• icon
    Roger Strong (profile), 17 Apr 2018 @ 10:47am

    A few years ago I did a Google search on my (Canadian) apartment building. One of the first links returned was a user record in text format from a site helping people find apartments.

    It contained her address, driver's licence number and everything else needed for identity theft. Like the case above, you could change the record number at the end to see a different record.

    The point is, Google had indexed the whole thing. And it'll do the same with PDF files.

    Yeah, the data the kid was arrested for was publicly accessible.

    reply to this | link to this | view in chronology ]

    • identicon
      Anonymous Coward, 17 Apr 2018 @ 1:41pm

      Re:

      You raise a good point. Did they have their robots.txt file configured correctly? Was this stuff being indexed by bots too?

      Of course, the other side of all this is that Canadian law weighs heavily on intent. If the kid was downloading it all just because he could, this won't go anywhere. However, if he was found actively selling the PII on a Russian underground marketplace, I say throw the book at him. This may be what the "other charges" are that they're pursuing.

      reply to this | link to this | view in chronology ]

  • icon
    TripMN (profile), 17 Apr 2018 @ 11:41am

    This is the epitome of insecure "security". If people working for the government don't think people can count to the next number, they are dumber than advertised. The least they could have done is used a pseudo-random hash value instead of an incremented numeric id (add some randomness to the values)... but then again the people doing this possibly don't understand that putting files on a web-server means the server will serve them even if they aren't redacted.

    This computer stuff isn't that hard if people stop thinking its magic and anyone who does something they don't want is a hacker.

    reply to this | link to this | view in chronology ]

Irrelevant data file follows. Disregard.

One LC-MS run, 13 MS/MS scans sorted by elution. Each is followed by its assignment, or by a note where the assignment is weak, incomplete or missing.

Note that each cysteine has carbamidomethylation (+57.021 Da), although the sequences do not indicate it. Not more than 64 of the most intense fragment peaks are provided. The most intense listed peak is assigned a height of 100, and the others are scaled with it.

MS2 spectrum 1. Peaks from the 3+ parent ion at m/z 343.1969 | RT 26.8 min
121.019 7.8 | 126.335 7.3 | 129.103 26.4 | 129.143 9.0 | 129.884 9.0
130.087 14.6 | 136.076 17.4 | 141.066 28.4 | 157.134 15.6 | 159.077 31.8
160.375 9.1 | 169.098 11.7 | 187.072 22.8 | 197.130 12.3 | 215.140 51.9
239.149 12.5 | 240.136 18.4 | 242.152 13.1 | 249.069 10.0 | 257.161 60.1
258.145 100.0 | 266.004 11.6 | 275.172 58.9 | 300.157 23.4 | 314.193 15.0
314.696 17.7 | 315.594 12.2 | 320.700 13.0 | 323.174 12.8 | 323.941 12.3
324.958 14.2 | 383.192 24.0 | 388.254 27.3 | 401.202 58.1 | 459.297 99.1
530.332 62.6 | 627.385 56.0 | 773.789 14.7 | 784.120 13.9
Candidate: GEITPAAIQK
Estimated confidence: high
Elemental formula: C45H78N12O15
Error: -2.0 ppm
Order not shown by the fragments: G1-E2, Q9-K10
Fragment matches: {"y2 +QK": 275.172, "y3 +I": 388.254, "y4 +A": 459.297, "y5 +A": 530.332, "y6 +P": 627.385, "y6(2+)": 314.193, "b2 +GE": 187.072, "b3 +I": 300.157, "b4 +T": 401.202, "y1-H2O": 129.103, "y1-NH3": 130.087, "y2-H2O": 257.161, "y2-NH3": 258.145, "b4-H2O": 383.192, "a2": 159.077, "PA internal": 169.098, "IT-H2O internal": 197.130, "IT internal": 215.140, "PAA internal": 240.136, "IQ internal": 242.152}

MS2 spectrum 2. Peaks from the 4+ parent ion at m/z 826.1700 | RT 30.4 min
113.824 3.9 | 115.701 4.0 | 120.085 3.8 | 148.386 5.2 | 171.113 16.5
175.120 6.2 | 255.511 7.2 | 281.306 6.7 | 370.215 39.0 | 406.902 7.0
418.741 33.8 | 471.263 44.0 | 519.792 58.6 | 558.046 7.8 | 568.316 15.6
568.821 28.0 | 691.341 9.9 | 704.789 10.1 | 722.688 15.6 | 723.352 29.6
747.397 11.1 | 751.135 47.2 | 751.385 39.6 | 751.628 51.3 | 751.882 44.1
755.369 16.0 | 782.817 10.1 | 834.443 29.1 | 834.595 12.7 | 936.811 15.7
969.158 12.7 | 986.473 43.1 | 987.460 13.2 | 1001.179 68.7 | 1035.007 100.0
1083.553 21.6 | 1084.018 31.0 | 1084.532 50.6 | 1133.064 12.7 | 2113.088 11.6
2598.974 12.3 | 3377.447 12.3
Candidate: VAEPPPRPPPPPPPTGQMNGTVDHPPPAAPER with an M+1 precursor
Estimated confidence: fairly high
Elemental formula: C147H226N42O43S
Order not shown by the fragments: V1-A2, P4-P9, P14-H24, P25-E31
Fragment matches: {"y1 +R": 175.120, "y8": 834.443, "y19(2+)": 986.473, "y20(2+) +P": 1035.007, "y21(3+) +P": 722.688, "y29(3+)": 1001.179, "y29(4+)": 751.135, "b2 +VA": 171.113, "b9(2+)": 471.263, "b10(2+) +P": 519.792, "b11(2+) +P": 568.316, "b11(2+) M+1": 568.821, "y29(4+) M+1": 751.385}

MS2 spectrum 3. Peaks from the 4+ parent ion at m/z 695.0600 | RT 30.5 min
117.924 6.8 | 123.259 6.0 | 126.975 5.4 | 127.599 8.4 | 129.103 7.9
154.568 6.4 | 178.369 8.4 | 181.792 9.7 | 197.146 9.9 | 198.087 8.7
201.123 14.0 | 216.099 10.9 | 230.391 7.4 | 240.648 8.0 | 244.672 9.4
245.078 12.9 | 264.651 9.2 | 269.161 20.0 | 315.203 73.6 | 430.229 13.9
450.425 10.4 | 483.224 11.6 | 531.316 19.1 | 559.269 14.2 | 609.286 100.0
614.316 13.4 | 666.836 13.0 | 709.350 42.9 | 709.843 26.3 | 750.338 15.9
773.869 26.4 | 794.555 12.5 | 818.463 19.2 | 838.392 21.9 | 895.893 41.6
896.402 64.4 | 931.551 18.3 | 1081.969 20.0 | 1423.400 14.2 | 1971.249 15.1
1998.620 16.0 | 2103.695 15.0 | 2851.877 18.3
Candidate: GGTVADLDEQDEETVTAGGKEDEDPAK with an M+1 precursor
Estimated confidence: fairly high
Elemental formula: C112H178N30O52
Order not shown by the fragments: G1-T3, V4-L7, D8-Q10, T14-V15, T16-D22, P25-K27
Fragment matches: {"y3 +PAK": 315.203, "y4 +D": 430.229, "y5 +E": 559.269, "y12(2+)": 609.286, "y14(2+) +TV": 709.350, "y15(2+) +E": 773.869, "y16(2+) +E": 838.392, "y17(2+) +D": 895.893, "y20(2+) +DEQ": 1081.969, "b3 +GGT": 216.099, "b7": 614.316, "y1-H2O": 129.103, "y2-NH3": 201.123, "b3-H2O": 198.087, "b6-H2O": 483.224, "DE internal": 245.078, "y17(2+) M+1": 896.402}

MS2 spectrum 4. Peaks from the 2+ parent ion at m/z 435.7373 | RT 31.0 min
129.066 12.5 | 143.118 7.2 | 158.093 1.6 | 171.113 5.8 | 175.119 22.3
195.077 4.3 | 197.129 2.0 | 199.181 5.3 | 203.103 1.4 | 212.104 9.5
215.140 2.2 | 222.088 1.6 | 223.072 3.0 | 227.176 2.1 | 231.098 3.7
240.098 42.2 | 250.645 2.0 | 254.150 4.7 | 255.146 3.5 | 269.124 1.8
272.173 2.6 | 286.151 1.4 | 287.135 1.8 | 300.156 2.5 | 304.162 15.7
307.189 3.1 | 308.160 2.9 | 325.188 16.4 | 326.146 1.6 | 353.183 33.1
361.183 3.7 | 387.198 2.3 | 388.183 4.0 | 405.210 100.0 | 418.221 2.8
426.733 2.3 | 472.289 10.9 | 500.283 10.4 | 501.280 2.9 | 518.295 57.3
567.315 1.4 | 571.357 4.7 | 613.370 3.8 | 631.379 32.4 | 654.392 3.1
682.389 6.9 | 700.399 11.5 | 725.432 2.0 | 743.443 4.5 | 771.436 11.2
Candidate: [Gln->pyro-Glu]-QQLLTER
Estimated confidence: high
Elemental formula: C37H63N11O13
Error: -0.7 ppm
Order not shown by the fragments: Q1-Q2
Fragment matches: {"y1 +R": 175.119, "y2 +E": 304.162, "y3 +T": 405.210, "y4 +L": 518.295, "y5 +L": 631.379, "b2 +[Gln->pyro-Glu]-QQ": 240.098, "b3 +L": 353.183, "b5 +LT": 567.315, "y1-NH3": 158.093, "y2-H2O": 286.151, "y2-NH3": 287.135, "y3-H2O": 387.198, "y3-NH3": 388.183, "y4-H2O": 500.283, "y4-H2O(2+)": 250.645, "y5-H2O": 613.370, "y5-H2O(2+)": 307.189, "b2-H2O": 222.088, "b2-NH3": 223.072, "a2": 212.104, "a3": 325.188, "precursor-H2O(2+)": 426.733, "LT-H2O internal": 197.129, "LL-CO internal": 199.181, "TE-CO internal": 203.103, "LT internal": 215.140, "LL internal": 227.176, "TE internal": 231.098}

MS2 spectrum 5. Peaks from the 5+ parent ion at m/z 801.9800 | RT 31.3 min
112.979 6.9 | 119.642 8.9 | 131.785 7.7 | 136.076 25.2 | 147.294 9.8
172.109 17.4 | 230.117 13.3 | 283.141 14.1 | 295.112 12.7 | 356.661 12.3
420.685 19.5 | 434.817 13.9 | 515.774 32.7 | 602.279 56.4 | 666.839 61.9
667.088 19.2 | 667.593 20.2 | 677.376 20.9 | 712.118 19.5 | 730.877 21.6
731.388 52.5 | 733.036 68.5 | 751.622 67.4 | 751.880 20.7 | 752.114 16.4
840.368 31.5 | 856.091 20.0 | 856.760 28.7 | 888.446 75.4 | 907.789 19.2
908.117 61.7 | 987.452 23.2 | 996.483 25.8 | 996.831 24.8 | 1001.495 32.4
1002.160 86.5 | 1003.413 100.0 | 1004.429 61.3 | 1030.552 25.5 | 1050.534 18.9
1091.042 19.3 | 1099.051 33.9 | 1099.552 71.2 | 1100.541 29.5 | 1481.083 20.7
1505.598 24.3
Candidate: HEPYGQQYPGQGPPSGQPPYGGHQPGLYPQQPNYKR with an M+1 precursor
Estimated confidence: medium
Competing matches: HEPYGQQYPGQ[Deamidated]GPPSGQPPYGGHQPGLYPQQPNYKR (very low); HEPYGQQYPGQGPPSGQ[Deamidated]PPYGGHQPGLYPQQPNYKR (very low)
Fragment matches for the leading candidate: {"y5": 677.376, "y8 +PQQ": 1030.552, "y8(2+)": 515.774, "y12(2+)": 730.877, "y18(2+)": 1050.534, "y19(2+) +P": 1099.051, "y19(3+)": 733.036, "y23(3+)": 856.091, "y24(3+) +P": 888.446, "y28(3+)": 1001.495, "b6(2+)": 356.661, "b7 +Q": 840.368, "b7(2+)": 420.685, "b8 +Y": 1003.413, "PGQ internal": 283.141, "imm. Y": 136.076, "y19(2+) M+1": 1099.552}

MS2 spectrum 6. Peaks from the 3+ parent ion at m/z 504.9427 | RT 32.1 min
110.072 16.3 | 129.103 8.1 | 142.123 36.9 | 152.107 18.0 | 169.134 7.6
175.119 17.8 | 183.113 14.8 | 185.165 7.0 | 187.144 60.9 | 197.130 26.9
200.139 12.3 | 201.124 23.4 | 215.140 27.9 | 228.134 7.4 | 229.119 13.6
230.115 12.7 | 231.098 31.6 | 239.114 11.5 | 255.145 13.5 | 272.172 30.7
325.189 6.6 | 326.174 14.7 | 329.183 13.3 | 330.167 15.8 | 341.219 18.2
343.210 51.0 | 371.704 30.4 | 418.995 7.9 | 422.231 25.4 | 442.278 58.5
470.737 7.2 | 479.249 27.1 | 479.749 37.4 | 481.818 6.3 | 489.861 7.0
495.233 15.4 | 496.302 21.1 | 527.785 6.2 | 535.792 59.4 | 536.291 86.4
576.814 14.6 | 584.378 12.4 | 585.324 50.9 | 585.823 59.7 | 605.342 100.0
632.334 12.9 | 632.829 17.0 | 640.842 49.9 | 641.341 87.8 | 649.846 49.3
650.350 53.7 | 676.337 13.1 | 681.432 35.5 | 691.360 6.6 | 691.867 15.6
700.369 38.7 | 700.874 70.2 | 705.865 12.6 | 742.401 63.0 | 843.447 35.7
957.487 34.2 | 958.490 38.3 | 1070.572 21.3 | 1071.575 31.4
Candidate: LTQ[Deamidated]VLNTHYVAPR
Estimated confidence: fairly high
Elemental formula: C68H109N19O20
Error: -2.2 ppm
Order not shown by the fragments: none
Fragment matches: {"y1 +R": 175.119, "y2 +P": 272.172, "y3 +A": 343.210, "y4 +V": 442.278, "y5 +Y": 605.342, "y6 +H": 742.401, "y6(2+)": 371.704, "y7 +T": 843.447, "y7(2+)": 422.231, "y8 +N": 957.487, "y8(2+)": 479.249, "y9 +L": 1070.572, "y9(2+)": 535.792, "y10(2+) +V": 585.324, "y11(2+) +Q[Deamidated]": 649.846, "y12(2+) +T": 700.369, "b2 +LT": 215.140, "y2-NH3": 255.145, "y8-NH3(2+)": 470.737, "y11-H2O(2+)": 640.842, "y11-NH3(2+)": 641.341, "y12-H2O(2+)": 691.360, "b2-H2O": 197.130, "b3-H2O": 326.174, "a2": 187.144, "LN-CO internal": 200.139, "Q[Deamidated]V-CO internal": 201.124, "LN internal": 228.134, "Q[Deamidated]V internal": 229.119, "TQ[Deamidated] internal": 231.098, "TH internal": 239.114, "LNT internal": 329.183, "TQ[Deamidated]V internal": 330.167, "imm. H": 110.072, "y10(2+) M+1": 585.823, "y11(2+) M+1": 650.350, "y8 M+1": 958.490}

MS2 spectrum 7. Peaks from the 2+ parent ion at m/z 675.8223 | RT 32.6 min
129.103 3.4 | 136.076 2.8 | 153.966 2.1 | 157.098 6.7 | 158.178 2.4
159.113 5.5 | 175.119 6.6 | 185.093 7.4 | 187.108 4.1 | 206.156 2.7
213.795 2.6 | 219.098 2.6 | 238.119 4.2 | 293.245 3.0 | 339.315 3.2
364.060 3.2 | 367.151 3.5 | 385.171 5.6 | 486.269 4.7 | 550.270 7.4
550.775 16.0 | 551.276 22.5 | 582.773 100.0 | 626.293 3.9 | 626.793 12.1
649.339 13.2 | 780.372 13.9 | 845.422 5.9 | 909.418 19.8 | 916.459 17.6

• identicon
      Anonymous Coward, 17 Apr 2018 @ 11:54am

      Re:

      We might see some sanity in this area once Gen Y enters politics. As long as we're still being run by Gen X and its predecessor we're going to keep being the "beneficiaries" of this kind of enlightened legislation.

      reply to this | link to this | view in chronology ]

      • identicon
        Anonymous Coward, 17 Apr 2018 @ 1:43pm

        Re: Re:

        Hmm? Gen X is just entering politics. Gen X is people like Trudeau fighting to legalize drugs. It's the boomers who are still trying to hang on to power who crafted such enlightened legislation. You've still got another 20 years before Gen Y is in power... better hope that Gen X does a better job than the Boomers.

        reply to this | link to this | view in chronology ]

      • identicon
        tin-foil-hat, 18 Apr 2018 @ 8:04am

        Re: Re:

        "We might see some sanity in this area once Gen Y enters politics. As long as we're still being run by Gen X and its predecessor we're going to keep being the "beneficiaries" of this kind of enlightened legislation."

        Just because someone uses technology doesn't mean they know how it works. And even if they know how it works won't stop them being self-serving and corrupt.

        reply to this | link to this | view in chronology ]

  • identicon
    Anonymous Coward, 17 Apr 2018 @ 12:07pm

    Almost like a burger joint giving away free fries with a drink then arresting for not paying for said fries when they leave

    reply to this | link to this | view in chronology ]

  • icon
    Ninja (profile), 17 Apr 2018 @ 12:10pm